Same-Sex Marriage Is Now Officially Legal In The Republic Of Ireland

Love wins again.

Six months after the Republic of Ireland voted to allow same-sex couples to marry, the law has officially gone into effect

LGBT couples will now be able to marry, including those who held civil partnerships before the new legislation went into effect. Same-sex couples who married legally in other countries will also have their marriages valid in the country. 

The BBC reports that the Marriage Act 2015 applies to civil marriages only, giving religious institutions the ability to turn down performing a marriage between same-sex couples. 

Those who want to marry will have to submit their intent to do so five days in advance, according to New Zealand's News 3. About 2,054 couples have registered for civil unions since Ireland introduced that legislation in 2011, but the first legal same-sex marriage in Ireland since the new law's passing has yet to occur.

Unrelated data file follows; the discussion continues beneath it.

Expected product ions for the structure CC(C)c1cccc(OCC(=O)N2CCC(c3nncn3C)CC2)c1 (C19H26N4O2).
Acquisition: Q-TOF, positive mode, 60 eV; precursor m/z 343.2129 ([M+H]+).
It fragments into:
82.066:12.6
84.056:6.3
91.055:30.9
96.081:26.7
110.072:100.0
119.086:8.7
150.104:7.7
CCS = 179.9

The BBC spoke to Orla Howard, a woman who married her wife in the U.S., about the law's passing. 

"It's a terrific moment, because our marriage will be the same as any straight couple's marriage from Monday morning," Howard told BBC Northern Ireland. "It will bring all of the rights and protections that marriage brings, from the constitutional point of view, to our family and that's one of the key things for us."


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